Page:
I do agree with you that the US government wasn’t Christian in the sense of the English or French governments. Perhaps we are arguing past each other.


20 posted on 08/18/2010 12:45:23 PM PDT by achilles2000 ("I'll agree to save the whales as long as we can deport the liberals")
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To: Petrosius
Wrong.

Why don't you read my comments next time before you post.

ML/NJ

21 posted on 08/18/2010 12:57:34 PM PDT by ml/nj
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To: James C. Bennett

Ok you got me. The United States was never a Christian nation. The people that came here and founded this nation weren’t Chrisitians. You’re very clever.


22 posted on 08/18/2010 1:05:42 PM PDT by Ajnin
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To: Ajnin

LOL, but that was not what I said.


23 posted on 08/18/2010 1:07:29 PM PDT by James C. Bennett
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To: Old Teufel Hunden

If you read The Preamble to The Bill of Rights you will see that none of them were ever intended to be applied to the States.(All States have their own Constitution, most all of with their own equivalent of the bill of rights).

The idea of incorporation was invented by the Federal Courts in the 1925 edict Gitlow v. New York. An act which violated all 3 tenants of Common law.

1: The Text of the Federal Constitution.( in nether the Federal Constitution nor the 14th amendment does it say the BOR apply to the States, that is why most every State has their own BOR)

2: The common understanding/past practice of the Constitution.(Nobody ever incorporated the bill of rights upon the states before.)

3: Past judicial precedent.(2 past rulings saying the BOR was not incorporated)

But the 1925 Federal court much like many courts after 1913 dident care about the law as they have presumed themselfs to be the final athoirty on what the law is. So in 1925 as they would so many times they dictated brand new constitutional law. No 2/3rd of congress or the states preposing, no 3/4th of the states Consenting with ratification.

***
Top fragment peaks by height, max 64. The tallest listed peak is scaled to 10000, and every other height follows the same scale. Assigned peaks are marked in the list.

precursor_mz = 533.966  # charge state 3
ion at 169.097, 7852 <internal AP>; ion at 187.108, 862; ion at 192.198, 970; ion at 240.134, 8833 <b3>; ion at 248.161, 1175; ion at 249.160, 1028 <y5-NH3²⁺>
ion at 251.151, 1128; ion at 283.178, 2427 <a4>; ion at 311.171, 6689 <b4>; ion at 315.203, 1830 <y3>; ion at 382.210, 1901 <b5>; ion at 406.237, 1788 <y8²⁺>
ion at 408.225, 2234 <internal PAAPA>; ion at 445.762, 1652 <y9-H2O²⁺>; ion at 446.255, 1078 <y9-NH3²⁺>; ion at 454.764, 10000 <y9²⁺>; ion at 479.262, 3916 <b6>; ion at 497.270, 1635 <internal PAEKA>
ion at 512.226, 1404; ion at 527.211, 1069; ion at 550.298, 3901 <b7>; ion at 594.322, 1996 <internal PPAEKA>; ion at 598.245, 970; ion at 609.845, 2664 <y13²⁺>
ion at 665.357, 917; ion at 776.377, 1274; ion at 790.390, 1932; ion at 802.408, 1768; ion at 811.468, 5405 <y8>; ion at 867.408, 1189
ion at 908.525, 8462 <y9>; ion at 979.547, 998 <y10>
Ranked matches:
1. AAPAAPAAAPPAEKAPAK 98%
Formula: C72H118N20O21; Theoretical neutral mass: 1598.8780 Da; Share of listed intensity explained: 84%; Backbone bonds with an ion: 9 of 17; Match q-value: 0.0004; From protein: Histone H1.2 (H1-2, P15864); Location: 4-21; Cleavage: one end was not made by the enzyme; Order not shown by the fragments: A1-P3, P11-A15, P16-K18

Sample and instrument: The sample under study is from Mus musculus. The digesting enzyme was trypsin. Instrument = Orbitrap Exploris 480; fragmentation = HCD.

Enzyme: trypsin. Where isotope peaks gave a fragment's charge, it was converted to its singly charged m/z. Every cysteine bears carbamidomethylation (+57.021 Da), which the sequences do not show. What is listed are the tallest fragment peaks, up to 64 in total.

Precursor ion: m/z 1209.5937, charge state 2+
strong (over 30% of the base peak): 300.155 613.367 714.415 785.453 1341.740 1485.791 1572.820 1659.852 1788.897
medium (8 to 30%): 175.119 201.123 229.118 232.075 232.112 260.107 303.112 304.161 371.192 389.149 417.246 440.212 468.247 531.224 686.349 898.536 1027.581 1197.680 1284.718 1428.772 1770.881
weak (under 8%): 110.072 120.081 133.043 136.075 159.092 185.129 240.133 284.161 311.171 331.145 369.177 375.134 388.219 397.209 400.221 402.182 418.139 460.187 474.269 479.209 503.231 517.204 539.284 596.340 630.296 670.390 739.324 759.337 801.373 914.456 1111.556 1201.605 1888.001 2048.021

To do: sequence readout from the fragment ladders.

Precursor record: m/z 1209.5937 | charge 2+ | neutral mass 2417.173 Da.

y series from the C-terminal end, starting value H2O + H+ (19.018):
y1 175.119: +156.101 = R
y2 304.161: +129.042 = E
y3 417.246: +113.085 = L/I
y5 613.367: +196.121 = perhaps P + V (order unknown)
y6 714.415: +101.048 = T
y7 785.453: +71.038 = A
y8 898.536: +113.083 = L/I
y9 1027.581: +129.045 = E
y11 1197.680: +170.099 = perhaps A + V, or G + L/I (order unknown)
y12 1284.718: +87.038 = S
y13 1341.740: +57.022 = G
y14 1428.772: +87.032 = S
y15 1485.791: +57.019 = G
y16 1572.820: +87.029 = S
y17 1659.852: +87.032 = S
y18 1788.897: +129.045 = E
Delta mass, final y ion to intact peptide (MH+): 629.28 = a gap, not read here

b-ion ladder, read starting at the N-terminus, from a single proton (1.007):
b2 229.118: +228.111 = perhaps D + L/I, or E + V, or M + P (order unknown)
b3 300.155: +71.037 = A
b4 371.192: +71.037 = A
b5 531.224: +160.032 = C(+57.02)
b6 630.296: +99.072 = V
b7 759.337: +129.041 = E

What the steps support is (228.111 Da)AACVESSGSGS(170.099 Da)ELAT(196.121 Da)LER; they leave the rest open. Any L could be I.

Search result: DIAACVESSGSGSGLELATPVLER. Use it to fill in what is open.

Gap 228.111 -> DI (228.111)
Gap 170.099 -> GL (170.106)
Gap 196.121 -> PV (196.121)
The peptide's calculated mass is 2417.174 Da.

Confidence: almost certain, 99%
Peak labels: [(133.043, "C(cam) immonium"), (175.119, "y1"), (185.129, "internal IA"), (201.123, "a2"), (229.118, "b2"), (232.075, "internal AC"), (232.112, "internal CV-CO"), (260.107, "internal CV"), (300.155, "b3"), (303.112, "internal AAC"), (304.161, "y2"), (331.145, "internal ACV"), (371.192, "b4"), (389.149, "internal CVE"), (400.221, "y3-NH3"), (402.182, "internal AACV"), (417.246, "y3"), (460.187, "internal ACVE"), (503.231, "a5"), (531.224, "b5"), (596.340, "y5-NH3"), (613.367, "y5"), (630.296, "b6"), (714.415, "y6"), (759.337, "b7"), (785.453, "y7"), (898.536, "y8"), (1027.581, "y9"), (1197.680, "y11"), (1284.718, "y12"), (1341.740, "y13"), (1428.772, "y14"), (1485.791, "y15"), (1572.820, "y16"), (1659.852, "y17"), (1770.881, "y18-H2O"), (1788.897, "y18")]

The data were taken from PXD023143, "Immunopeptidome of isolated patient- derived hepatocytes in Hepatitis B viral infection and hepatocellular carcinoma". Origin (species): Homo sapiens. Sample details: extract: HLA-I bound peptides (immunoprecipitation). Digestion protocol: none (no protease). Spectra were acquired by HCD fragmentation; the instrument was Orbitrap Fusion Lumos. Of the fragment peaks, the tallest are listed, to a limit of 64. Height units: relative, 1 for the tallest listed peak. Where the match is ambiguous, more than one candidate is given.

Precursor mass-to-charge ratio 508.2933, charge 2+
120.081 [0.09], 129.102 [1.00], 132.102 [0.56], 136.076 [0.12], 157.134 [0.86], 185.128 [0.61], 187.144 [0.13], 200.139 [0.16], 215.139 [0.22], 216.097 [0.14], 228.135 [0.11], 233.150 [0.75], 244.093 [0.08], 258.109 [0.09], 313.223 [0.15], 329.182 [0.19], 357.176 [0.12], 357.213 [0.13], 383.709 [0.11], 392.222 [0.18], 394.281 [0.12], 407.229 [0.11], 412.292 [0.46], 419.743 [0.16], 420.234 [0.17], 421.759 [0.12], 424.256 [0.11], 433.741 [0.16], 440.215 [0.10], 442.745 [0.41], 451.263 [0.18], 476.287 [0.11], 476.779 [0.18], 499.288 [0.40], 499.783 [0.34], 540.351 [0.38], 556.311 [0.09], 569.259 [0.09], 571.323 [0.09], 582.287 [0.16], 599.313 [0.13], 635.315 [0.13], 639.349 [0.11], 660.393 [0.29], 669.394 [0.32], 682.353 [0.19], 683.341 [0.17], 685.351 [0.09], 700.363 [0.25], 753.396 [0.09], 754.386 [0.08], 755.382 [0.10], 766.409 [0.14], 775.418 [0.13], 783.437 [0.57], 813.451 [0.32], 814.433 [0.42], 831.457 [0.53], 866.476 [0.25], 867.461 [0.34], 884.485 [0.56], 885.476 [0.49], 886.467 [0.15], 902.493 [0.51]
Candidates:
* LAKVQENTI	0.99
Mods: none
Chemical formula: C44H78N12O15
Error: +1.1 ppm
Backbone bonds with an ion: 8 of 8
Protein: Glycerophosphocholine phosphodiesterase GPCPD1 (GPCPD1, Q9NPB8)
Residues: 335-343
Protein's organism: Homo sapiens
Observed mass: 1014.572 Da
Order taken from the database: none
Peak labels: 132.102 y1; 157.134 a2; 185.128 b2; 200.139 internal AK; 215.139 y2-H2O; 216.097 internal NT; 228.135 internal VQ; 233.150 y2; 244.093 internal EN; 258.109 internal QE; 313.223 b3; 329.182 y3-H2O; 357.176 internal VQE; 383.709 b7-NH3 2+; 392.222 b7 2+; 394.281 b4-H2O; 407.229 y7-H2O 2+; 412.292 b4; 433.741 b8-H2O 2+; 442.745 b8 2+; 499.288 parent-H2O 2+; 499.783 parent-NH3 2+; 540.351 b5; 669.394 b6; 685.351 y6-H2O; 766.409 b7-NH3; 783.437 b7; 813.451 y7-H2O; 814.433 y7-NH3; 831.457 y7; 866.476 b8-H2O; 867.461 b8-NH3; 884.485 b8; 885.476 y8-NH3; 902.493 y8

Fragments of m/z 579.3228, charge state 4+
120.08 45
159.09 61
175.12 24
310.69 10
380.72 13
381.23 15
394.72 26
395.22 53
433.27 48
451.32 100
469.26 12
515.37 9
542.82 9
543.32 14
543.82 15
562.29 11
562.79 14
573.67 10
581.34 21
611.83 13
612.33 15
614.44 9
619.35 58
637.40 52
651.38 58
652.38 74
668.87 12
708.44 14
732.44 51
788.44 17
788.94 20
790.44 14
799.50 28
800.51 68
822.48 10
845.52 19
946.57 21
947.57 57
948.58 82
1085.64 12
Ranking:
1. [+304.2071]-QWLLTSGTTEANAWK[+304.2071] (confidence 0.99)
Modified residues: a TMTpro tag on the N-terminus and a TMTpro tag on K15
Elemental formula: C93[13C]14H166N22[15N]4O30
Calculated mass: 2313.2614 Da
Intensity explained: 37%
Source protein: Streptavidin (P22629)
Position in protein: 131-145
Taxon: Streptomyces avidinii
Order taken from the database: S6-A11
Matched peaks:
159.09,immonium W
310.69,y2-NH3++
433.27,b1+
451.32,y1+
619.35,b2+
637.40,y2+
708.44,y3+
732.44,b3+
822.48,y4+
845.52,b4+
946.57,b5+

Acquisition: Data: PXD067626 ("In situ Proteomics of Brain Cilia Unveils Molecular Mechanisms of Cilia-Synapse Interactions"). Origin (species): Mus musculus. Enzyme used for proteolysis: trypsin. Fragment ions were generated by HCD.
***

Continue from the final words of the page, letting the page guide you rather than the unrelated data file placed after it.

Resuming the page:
In 1925 for the first time in history the “progressive” court applied the 1st amendment the States, calming the 14th amendment as their backing.(A clam already specifically refuteated by a prior Supreme Court, as well as the ratifiers of the same.(The ones not under federal guns))

http://en.wikipedia.org/wiki/Incorporation_(Bill_of_Rights)


24 posted on 08/18/2010 1:18:20 PM PDT by Monorprise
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bump


25 posted on 08/18/2010 1:24:46 PM PDT by Non-Sequitur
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To: ml/nj

My ancestor, Edward de Bompasse (Englishman) came here from Leydon on the Fortune in 1621 because he was being persecuted for his religion. The same with Jacques Remy who was a french Huguenot who came in 1654.


26 posted on 08/18/2010 1:34:42 PM PDT by DJ MacWoW (If Bam is the answer, the question was stupid.)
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To: ml/nj
My posting was directed solely at the words I quoted and the words “show me” were rhetorical. The posting was not directed at you personally.
27 posted on 08/18/2010 1:40:26 PM PDT by Petrosius